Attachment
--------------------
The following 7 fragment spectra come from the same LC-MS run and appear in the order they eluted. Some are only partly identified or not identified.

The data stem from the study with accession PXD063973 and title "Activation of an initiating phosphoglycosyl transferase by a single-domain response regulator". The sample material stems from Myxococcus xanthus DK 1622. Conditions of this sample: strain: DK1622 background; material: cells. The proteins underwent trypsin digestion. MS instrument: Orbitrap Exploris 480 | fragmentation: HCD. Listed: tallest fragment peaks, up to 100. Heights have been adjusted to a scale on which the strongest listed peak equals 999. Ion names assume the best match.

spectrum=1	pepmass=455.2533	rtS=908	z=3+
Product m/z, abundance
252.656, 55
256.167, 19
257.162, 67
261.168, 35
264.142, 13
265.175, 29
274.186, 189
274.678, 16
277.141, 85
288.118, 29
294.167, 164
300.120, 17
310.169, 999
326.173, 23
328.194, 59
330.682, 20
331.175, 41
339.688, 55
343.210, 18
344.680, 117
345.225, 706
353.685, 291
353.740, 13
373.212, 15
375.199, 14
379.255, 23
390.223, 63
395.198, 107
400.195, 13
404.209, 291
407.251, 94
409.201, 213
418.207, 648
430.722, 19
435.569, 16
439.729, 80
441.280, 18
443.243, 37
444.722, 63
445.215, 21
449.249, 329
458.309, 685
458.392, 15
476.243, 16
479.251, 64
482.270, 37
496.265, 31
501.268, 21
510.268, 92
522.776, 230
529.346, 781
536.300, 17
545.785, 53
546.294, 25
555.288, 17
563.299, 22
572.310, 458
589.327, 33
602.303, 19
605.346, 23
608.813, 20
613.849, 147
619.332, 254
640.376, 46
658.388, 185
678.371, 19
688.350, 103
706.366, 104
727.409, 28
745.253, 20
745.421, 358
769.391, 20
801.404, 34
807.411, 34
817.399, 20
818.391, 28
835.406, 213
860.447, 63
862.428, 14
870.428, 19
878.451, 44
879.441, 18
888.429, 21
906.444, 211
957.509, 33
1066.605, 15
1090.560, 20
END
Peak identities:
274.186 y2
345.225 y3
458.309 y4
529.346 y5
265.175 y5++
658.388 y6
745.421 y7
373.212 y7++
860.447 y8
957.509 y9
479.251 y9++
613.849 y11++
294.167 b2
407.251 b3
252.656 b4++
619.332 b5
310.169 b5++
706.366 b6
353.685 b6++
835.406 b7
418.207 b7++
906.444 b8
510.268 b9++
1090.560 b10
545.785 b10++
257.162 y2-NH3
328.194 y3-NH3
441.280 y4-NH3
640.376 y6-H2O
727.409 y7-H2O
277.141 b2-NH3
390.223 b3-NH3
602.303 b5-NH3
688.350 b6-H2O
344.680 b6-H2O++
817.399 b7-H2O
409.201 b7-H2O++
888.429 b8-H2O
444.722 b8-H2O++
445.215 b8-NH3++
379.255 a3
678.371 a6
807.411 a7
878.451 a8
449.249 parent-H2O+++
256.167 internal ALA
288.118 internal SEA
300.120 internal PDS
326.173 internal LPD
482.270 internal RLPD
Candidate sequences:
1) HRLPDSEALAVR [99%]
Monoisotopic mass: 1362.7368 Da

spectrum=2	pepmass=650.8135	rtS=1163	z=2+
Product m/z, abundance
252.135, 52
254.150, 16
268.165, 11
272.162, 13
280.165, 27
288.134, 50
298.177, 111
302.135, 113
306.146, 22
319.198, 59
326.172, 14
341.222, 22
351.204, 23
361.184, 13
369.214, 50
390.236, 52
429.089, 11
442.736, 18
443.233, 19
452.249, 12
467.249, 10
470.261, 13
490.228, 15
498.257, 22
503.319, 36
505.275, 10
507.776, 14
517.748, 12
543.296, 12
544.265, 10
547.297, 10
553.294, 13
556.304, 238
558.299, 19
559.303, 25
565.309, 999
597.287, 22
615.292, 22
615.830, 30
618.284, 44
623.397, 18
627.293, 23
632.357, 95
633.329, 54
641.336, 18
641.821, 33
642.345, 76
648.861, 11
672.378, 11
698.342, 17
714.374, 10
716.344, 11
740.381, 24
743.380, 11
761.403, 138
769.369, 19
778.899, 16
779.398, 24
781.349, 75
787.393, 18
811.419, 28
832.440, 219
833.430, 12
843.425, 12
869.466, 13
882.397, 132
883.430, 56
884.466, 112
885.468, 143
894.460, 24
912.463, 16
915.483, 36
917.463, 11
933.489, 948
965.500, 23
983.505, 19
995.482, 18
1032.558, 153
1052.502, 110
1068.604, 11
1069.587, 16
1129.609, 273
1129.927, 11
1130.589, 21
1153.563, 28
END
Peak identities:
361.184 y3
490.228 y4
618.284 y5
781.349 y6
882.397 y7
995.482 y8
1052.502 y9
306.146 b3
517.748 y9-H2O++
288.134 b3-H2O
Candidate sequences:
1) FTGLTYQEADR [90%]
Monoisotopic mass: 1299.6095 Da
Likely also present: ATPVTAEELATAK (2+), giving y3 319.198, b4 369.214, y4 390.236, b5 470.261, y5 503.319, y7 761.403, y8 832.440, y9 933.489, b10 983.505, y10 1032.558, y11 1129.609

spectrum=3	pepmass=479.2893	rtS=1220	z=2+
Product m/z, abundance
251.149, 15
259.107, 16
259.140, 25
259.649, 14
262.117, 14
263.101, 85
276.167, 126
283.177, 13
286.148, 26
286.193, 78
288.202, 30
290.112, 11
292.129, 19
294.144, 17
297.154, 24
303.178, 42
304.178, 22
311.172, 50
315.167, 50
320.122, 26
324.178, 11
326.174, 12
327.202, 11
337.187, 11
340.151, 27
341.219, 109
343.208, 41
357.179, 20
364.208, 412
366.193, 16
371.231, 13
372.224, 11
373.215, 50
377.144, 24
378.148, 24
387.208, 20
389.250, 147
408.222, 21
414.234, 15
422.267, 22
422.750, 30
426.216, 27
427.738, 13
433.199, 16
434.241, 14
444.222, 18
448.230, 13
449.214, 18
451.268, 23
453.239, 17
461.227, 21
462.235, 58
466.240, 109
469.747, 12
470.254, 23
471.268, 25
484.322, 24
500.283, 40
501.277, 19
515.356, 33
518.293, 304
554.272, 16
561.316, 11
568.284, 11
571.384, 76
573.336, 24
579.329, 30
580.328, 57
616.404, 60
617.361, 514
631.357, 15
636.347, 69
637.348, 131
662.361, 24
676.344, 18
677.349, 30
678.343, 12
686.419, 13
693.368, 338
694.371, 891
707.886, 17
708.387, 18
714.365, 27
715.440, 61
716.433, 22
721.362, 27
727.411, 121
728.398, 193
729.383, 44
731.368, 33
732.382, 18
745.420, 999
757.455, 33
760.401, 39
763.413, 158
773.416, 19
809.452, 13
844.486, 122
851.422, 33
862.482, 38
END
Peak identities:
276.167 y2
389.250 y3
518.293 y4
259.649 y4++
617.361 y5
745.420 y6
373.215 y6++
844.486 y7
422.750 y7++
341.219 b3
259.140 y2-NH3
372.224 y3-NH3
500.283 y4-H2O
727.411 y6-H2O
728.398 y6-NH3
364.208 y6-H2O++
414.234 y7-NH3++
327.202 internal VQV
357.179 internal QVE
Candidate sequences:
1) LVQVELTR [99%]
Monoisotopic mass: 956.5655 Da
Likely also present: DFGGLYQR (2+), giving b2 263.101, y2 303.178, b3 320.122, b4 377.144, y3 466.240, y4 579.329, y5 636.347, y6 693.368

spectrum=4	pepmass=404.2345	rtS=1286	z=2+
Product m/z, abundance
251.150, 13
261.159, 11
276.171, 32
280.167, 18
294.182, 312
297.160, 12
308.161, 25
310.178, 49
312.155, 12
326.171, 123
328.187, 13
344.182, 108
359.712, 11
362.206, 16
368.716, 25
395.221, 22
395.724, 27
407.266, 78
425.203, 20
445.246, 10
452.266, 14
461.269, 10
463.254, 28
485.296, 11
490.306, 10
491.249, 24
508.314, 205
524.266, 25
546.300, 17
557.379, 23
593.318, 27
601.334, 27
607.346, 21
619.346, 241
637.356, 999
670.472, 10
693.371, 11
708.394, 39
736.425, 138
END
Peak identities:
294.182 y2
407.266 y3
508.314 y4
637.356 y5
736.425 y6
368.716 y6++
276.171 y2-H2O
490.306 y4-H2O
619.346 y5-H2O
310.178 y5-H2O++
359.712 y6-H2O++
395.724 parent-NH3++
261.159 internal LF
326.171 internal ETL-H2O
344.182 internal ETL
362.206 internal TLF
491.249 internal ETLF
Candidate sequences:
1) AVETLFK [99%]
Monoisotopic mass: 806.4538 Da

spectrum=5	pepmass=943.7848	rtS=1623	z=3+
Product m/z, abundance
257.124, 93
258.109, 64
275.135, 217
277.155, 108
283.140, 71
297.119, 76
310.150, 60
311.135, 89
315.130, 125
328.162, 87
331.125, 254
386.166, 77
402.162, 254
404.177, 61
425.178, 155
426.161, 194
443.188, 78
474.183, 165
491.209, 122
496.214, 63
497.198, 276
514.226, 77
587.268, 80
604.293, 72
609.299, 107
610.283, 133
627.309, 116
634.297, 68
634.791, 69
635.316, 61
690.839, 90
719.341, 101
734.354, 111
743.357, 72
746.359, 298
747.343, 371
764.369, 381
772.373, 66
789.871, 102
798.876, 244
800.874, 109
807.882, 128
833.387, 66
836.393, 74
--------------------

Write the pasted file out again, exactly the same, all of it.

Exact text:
The following 7 fragment spectra come from the same LC-MS run and appear in the order they eluted. Some are only partly identified or not identified.

The data stem from the study with accession PXD063973 and title "Activation of an initiating phosphoglycosyl transferase by a single-domain response regulator". The sample material stems from Myxococcus xanthus DK 1622. Conditions of this sample: strain: DK1622 background; material: cells. The proteins underwent trypsin digestion. MS instrument: Orbitrap Exploris 480 | fragmentation: HCD. Listed: tallest fragment peaks, up to 100. Heights have been adjusted to a scale on which the strongest listed peak equals 999. Ion names assume the best match.

spectrum=1	pepmass=455.2533	rtS=908	z=3+
Product m/z, abundance
252.656, 55
256.167, 19
257.162, 67
261.168, 35
264.142, 13
265.175, 29
274.186, 189
274.678, 16
277.141, 85
288.118, 29
294.167, 164
300.120, 17
310.169, 999
326.173, 23
328.194, 59
330.682, 20
331.175, 41
339.688, 55
343.210, 18
344.680, 117
345.225, 706
353.685, 291
353.740, 13
373.212, 15
375.199, 14
379.255, 23
390.223, 63
395.198, 107
400.195, 13
404.209, 291
407.251, 94
409.201, 213
418.207, 648
430.722, 19
435.569, 16
439.729, 80
441.280, 18
443.243, 37
444.722, 63
445.215, 21
449.249, 329
458.309, 685
458.392, 15
476.243, 16
479.251, 64
482.270, 37
496.265, 31
501.268, 21
510.268, 92
522.776, 230
529.346, 781
536.300, 17
545.785, 53
546.294, 25
555.288, 17
563.299, 22
572.310, 458
589.327, 33
602.303, 19
605.346, 23
608.813, 20
613.849, 147
619.332, 254
640.376, 46
658.388, 185
678.371, 19
688.350, 103
706.366, 104
727.409, 28
745.253, 20
745.421, 358
769.391, 20
801.404, 34
807.411, 34
817.399, 20
818.391, 28
835.406, 213
860.447, 63
862.428, 14
870.428, 19
878.451, 44
879.441, 18
888.429, 21
906.444, 211
957.509, 33
1066.605, 15
1090.560, 20
END
Peak identities:
274.186 y2
345.225 y3
458.309 y4
529.346 y5
265.175 y5++
658.388 y6
745.421 y7
373.212 y7++
860.447 y8
957.509 y9
479.251 y9++
613.849 y11++
294.167 b2
407.251 b3
252.656 b4++
619.332 b5
310.169 b5++
706.366 b6
353.685 b6++
835.406 b7
418.207 b7++
906.444 b8
510.268 b9++
1090.560 b10
545.785 b10++
257.162 y2-NH3
328.194 y3-NH3
441.280 y4-NH3
640.376 y6-H2O
727.409 y7-H2O
277.141 b2-NH3
390.223 b3-NH3
602.303 b5-NH3
688.350 b6-H2O
344.680 b6-H2O++
817.399 b7-H2O
409.201 b7-H2O++
888.429 b8-H2O
444.722 b8-H2O++
445.215 b8-NH3++
379.255 a3
678.371 a6
807.411 a7
878.451 a8
449.249 parent-H2O+++
256.167 internal ALA
288.118 internal SEA
300.120 internal PDS
326.173 internal LPD
482.270 internal RLPD
Candidate sequences:
1) HRLPDSEALAVR [99%]
Monoisotopic mass: 1362.7368 Da

spectrum=2	pepmass=650.8135	rtS=1163	z=2+
Product m/z, abundance
252.135, 52
254.150, 16
268.165, 11
272.162, 13
280.165, 27
288.134, 50
298.177, 111
302.135, 113
306.146, 22
319.198, 59
326.172, 14
341.222, 22
351.204, 23
361.184, 13
369.214, 50
390.236, 52
429.089, 11
442.736, 18
443.233, 19
452.249, 12
467.249, 10
470.261, 13
490.228, 15
498.257, 22
503.319, 36
505.275, 10
507.776, 14
517.748, 12
543.296, 12
544.265, 10
547.297, 10
553.294, 13
556.304, 238
558.299, 19
559.303, 25
565.309, 999
597.287, 22
615.292, 22
615.830, 30
618.284, 44
623.397, 18
627.293, 23
632.357, 95
633.329, 54
641.336, 18
641.821, 33
642.345, 76
648.861, 11
672.378, 11
698.342, 17
714.374, 10
716.344, 11
740.381, 24
743.380, 11
761.403, 138
769.369, 19
778.899, 16
779.398, 24
781.349, 75
787.393, 18
811.419, 28
832.440, 219
833.430, 12
843.425, 12
869.466, 13
882.397, 132
883.430, 56
884.466, 112
885.468, 143
894.460, 24
912.463, 16
915.483, 36
917.463, 11
933.489, 948
965.500, 23
983.505, 19
995.482, 18
1032.558, 153
1052.502, 110
1068.604, 11
1069.587, 16
1129.609, 273
1129.927, 11
1130.589, 21
1153.563, 28
END
Peak identities:
361.184 y3
490.228 y4
618.284 y5
781.349 y6
882.397 y7
995.482 y8
1052.502 y9
306.146 b3
517.748 y9-H2O++
288.134 b3-H2O
Candidate sequences:
1) FTGLTYQEADR [90%]
Monoisotopic mass: 1299.6095 Da
Likely also present: ATPVTAEELATAK (2+), giving y3 319.198, b4 369.214, y4 390.236, b5 470.261, y5 503.319, y7 761.403, y8 832.440, y9 933.489, b10 983.505, y10 1032.558, y11 1129.609

spectrum=3	pepmass=479.2893	rtS=1220	z=2+
Product m/z, abundance
251.149, 15
259.107, 16
259.140, 25
259.649, 14
262.117, 14
263.101, 85
276.167, 126
283.177, 13
286.148, 26
286.193, 78
288.202, 30
290.112, 11
292.129, 19
294.144, 17
297.154, 24
303.178, 42
304.178, 22
311.172, 50
315.167, 50
320.122, 26
324.178, 11
326.174, 12
327.202, 11
337.187, 11
340.151, 27
341.219, 109
343.208, 41
357.179, 20
364.208, 412
366.193, 16
371.231, 13
372.224, 11
373.215, 50
377.144, 24
378.148, 24
387.208, 20
389.250, 147
408.222, 21
414.234, 15
422.267, 22
422.750, 30
426.216, 27
427.738, 13
433.199, 16
434.241, 14
444.222, 18
448.230, 13
449.214, 18
451.268, 23
453.239, 17
461.227, 21
462.235, 58
466.240, 109
469.747, 12
470.254, 23
471.268, 25
484.322, 24
500.283, 40
501.277, 19
515.356, 33
518.293, 304
554.272, 16
561.316, 11
568.284, 11
571.384, 76
573.336, 24
579.329, 30
580.328, 57
616.404, 60
617.361, 514
631.357, 15
636.347, 69
637.348, 131
662.361, 24
676.344, 18
677.349, 30
678.343, 12
686.419, 13
693.368, 338
694.371, 891
707.886, 17
708.387, 18
714.365, 27
715.440, 61
716.433, 22
721.362, 27
727.411, 121
728.398, 193
729.383, 44
731.368, 33
732.382, 18
745.420, 999
757.455, 33
760.401, 39
763.413, 158
773.416, 19
809.452, 13
844.486, 122
851.422, 33
862.482, 38
END
Peak identities:
276.167 y2
389.250 y3
518.293 y4
259.649 y4++
617.361 y5
745.420 y6
373.215 y6++
844.486 y7
422.750 y7++
341.219 b3
259.140 y2-NH3
372.224 y3-NH3
500.283 y4-H2O
727.411 y6-H2O
728.398 y6-NH3
364.208 y6-H2O++
414.234 y7-NH3++
327.202 internal VQV
357.179 internal QVE
Candidate sequences:
1) LVQVELTR [99%]
Monoisotopic mass: 956.5655 Da
Likely also present: DFGGLYQR (2+), giving b2 263.101, y2 303.178, b3 320.122, b4 377.144, y3 466.240, y4 579.329, y5 636.347, y6 693.368

spectrum=4	pepmass=404.2345	rtS=1286	z=2+
Product m/z, abundance
251.150, 13
261.159, 11
276.171, 32
280.167, 18
294.182, 312
297.160, 12
308.161, 25
310.178, 49
312.155, 12
326.171, 123
328.187, 13
344.182, 108
359.712, 11
362.206, 16
368.716, 25
395.221, 22
395.724, 27
407.266, 78
425.203, 20
445.246, 10
452.266, 14
461.269, 10
463.254, 28
485.296, 11
490.306, 10
491.249, 24
508.314, 205
524.266, 25
546.300, 17
557.379, 23
593.318, 27
601.334, 27
607.346, 21
619.346, 241
637.356, 999
670.472, 10
693.371, 11
708.394, 39
736.425, 138
END
Peak identities:
294.182 y2
407.266 y3
508.314 y4
637.356 y5
736.425 y6
368.716 y6++
276.171 y2-H2O
490.306 y4-H2O
619.346 y5-H2O
310.178 y5-H2O++
359.712 y6-H2O++
395.724 parent-NH3++
261.159 internal LF
326.171 internal ETL-H2O
344.182 internal ETL
362.206 internal TLF
491.249 internal ETLF
Candidate sequences:
1) AVETLFK [99%]
Monoisotopic mass: 806.4538 Da

spectrum=5	pepmass=943.7848	rtS=1623	z=3+
Product m/z, abundance
257.124, 93
258.109, 64
275.135, 217
277.155, 108
283.140, 71
297.119, 76
310.150, 60
311.135, 89
315.130, 125
328.162, 87
331.125, 254
386.166, 77
402.162, 254
404.177, 61
425.178, 155
426.161, 194
443.188, 78
474.183, 165
491.209, 122
496.214, 63
497.198, 276
514.226, 77
587.268, 80
604.293, 72
609.299, 107
610.283, 133
627.309, 116
634.297, 68
634.791, 69
635.316, 61
690.839, 90
719.341, 101
734.354, 111
743.357, 72
746.359, 298
747.343, 371
764.369, 381
772.373, 66
789.871, 102
798.876, 244
800.874, 109
807.882, 128
833.387, 66
836.393, 74